Many of the underdeveloped countries will promote the growth of their economies in one way or another, whether they receive substantial outside aid in the process or not. The character of that development, however, is likely to be strongly influenced by the types and amounts of aid available. The outcome is much more likely to be favorable, from the standpoint of the objectives set up previously for successful development, if there is substantial international aid than if there is not. By substantial aid I mean not only large amount of technical assistance but also of capital. Initially, the capacity of an underdeveloped country to use capital productively may be surprisingly small-limited by a lack of organization, trained personnel, and other social obstacles. At this stage, technical assistance is its main need from outside, with comparatively small amounts of capital, much of which may have to be in the form of grants for nonself-liquidating projects in education, health, access roads to rural areas, and the like. If at this stage, substantial capital is available from outside to supplement what can be formed internally (and to stimulate internal capital formation, for it does that too) the rate of economic growth can be considerably increased, and the strains, frustrations and political risks of the development process are likely to be considerably less.
It is possible for underdeveloped economies to modernize themselves with very little capital from outside. Japan’s import of capital was small, though some of it came at crucial times. The contribution of foreign direct investments to the advancement of technical know-how also was greater than would be indicated merely by the size of the investment. The Soviet Union industrialized its economy with practically no aid from foreign investment capital, except for the foreign-owned installations confiscated after the revolution, though it imported machinery in the early days on short-term or intermediate-term credits and hired services of foreign experts.
Both Japan and Russia achieved their development in an authoritarian political and social framework. The outcome in both cases, from the standpoint of peace in the world and democratic ideals, was highly unfavorable.
In the absence of outside aid, the only way to accumulate capital is to increase production without taking much of the benefit in more consumption, or even while pushing consumption standards down. Where the people are already near subsistence level this may mean extreme hardship. Somehow the people must be motivated to change their accustomed ways quickly, to work hard, and to forego present consumption so that capital investment can be made.
Q10. The passage says
(a) Without foreign aid, no underdeveloped country can grow
(b) Underdeveloped countries must refrain from seeking foreign aid
(c) The economies of underdeveloped countries are more likely to grow faster with substantial foreign aid than without
(d) Underdeveloped countries are economically backward because their governments have not got their priorities right
Q11. Substantial aid in this context means
(a) technical assistance in the form of trained personnel
(b) capital in the form of bank loans and overdrafts
(c) a large amount of technical assistance and capital
(d) a cheap and plentiful supply of labor
Q12. The availability of substantial capital from outside
(a) can help to stimulate the internal capital formation
(b) does encourage wasteful tendencies
(c) seldom helps to accelerate the rate of international growth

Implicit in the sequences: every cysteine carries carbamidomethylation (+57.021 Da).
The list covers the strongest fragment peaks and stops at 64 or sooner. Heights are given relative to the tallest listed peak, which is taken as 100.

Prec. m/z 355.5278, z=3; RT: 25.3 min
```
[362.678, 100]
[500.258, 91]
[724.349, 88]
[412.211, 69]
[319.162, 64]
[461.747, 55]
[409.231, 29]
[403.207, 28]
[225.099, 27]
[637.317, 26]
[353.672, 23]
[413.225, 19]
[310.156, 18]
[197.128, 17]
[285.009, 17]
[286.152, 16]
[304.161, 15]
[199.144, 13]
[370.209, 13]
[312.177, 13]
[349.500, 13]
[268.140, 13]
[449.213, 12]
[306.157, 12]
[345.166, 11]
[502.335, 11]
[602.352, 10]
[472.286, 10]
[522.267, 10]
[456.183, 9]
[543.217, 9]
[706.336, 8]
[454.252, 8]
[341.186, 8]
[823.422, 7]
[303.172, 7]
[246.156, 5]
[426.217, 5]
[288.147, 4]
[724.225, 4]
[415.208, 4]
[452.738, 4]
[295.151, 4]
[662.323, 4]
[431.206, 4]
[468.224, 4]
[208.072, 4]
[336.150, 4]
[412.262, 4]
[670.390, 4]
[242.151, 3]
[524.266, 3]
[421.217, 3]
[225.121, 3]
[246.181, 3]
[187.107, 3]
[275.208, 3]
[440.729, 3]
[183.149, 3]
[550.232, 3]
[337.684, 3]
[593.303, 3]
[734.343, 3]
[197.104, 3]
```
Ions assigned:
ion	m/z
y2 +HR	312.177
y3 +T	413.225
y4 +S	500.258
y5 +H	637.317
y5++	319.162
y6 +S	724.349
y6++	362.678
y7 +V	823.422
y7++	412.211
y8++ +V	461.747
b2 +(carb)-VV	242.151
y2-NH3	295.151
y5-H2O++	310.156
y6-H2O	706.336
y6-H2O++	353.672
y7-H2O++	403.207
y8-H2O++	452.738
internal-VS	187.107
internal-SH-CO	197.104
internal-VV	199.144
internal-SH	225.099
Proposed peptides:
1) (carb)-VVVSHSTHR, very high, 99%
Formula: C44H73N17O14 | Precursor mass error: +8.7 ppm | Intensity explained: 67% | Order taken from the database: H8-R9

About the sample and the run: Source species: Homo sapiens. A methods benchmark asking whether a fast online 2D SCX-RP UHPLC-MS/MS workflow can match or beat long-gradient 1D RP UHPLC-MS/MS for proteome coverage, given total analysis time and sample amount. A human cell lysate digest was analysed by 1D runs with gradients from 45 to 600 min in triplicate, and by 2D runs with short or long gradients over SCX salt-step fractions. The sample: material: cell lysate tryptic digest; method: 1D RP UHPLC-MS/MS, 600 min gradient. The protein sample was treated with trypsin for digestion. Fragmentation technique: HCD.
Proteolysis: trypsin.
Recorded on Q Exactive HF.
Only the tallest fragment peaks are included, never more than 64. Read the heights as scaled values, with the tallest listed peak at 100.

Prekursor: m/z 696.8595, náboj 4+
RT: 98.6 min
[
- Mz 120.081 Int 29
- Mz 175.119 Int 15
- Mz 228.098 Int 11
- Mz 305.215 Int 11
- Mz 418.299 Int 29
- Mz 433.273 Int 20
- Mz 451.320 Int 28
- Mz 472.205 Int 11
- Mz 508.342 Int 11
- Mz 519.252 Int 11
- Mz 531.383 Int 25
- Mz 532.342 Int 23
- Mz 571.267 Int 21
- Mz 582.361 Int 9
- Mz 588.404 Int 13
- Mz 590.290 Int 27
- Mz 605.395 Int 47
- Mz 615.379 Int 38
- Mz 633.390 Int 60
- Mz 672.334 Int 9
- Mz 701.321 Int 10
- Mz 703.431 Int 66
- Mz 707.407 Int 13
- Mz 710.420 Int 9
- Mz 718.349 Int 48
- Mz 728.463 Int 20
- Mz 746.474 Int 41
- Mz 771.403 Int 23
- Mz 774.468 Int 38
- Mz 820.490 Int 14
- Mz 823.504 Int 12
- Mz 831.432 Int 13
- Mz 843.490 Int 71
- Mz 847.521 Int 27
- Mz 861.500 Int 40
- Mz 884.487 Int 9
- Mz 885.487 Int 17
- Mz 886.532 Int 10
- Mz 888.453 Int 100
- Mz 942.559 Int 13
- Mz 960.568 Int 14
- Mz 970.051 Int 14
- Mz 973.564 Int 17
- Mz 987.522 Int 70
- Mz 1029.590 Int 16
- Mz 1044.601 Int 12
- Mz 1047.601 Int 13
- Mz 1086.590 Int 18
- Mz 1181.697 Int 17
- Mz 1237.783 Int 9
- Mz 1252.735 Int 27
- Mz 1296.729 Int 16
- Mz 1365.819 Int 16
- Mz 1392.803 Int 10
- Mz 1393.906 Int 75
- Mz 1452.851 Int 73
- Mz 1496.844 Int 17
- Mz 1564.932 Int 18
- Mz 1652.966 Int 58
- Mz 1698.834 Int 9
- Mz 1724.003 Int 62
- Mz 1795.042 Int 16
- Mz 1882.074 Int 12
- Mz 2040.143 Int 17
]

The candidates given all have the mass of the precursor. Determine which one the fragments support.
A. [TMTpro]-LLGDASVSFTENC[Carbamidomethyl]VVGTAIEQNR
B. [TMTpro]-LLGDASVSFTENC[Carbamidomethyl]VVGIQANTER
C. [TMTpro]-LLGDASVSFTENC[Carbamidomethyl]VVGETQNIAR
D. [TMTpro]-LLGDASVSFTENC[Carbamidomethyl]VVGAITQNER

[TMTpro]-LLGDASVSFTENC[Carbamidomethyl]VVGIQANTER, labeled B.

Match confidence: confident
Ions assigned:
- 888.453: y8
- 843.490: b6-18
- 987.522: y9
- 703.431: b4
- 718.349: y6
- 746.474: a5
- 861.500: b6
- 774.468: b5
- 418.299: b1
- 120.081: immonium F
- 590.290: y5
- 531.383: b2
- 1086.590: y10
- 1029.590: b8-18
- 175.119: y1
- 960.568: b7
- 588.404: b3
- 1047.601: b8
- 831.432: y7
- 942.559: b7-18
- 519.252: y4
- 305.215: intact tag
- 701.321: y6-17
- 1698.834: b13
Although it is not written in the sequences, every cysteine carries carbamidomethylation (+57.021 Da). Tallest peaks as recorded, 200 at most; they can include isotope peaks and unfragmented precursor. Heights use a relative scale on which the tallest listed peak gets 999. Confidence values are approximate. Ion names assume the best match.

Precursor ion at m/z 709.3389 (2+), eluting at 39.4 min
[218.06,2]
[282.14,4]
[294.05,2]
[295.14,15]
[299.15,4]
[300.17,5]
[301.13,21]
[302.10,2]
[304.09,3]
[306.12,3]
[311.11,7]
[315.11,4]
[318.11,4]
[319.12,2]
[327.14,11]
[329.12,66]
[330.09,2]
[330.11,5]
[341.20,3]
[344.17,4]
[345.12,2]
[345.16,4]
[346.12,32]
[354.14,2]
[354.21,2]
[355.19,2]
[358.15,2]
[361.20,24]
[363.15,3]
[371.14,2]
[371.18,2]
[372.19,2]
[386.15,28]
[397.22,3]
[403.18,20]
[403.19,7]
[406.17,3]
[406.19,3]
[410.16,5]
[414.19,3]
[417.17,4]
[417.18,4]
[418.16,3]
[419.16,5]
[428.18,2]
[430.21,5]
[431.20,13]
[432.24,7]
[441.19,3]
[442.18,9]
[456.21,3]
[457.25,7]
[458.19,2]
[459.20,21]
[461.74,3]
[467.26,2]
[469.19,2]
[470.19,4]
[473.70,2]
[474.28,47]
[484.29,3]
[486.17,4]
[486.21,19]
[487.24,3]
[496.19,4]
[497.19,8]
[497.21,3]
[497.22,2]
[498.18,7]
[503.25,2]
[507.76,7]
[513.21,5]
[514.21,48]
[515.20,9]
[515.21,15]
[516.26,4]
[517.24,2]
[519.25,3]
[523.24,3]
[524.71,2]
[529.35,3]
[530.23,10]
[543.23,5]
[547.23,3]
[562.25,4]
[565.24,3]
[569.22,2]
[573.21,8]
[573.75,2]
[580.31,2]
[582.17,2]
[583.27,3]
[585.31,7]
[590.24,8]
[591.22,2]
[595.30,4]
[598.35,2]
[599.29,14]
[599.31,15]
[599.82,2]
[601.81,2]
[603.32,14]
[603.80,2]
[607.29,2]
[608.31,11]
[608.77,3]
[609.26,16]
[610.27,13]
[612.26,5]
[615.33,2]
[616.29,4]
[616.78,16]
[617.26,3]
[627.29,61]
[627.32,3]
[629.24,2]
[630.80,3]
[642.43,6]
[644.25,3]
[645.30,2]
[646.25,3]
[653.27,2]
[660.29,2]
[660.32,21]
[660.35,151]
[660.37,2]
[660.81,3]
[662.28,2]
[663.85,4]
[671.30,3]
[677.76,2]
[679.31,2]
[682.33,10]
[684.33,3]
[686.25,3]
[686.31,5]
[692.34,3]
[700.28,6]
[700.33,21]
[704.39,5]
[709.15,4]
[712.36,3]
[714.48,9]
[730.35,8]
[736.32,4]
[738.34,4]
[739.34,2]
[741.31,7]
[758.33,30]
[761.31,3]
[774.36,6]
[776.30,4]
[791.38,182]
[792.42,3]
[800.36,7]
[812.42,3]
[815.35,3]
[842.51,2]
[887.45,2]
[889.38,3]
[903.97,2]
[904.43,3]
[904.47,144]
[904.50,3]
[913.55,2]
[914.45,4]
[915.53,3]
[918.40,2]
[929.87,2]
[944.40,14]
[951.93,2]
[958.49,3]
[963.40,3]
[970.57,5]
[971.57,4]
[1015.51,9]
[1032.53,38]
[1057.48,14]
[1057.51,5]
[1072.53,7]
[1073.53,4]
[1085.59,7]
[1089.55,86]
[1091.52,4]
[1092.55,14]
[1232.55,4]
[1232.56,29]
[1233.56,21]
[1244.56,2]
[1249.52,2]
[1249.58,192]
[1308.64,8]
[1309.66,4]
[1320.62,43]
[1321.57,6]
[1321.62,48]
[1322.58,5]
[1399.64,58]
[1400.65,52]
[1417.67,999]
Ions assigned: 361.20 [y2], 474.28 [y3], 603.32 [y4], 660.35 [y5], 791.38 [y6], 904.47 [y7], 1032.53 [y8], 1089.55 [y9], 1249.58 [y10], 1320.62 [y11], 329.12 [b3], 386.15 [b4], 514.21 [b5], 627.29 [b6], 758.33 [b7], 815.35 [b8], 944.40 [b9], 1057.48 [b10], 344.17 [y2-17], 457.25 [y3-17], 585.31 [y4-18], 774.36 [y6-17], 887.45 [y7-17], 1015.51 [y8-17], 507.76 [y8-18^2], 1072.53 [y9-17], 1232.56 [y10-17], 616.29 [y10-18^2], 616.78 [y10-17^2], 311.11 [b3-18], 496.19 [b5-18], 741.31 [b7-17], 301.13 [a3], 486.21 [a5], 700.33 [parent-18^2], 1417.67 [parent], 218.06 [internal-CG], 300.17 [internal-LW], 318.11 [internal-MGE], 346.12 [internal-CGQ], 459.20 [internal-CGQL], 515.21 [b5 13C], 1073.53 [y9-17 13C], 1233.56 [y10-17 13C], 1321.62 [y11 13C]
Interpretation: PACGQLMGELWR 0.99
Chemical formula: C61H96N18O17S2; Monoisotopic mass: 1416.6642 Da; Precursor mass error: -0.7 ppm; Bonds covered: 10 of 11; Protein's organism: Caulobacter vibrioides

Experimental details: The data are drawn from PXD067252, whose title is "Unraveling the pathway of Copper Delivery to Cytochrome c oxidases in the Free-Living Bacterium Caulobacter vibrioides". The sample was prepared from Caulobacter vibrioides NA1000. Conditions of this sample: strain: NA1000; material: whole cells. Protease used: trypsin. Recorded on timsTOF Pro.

(d) tends to discourage the local capital formation
Q13. The passage says that
(a) Japan imported substantial capital before it became modernized
(b) The Soviet Union industrialized its economy with plenty of foreign investment capital
(c) Japan rejected offers of substantial foreign capital investment at the early stages of its economic development
(d) In the early days of its economic development, the Soviet Union imported machinery on short-term or intermediate-term credits and hired foreign experts
Q14. Which of the following points or statements did the writer actually make?
(a) Japan and Russia achieved their development in a democratic framework
(b) Japan and Russia achieved their development in an authoritarian political and social framework
(c) Japan and the Soviet Union would have developed faster had they relied on democratic methods
(d) Japan and the Soviet Union are still among the underdeveloped countries of the world
Q15. In the absence of outside aid, the only way to accumulate capital is to
(a) Increase tax and import duties
(b) Launch an internal campaign for the conservation of goods and property
(c) Increase production without taking much of the benefit in more consumption
(d) Make conditions attractive to foreign investors
Sol. In this passage, the word ‘brood’ refers to children in the family.
Sol. In his childhood, the narrator said: “more like a foreigner than a Dawood Bohri”. This was because he was- fair and brown-haired
Sol. The narrator was the seventh child in a family of 8 children.
Sol. In this passage, the narrator is a patient of Polio.
Sol. In his childhood, the narrator was very healthy.
Sol. After his heart attack, Feld feared that he would have to sell his business for very little and live as a poor man.
Sol. because he admitted that he was a poor man
Sol. he left the money to the latter’s care
Sol. because he had love for the poor
Sol. The economies of underdeveloped countries are more likely to grow faster with substantial foreign aid than without
Sol. A large amount of technical assistance and capital
Sol. can help to stimulate internal capital formation
Sol. In the early days of its economic development, the Soviet Union imported machinery on short-term or intermediate-term credits and hired foreign experts
Sol. Japan and Russia achieved their development in an authoritarian political and social framework
Sol. Increase production without taking much of the benefit in more consumption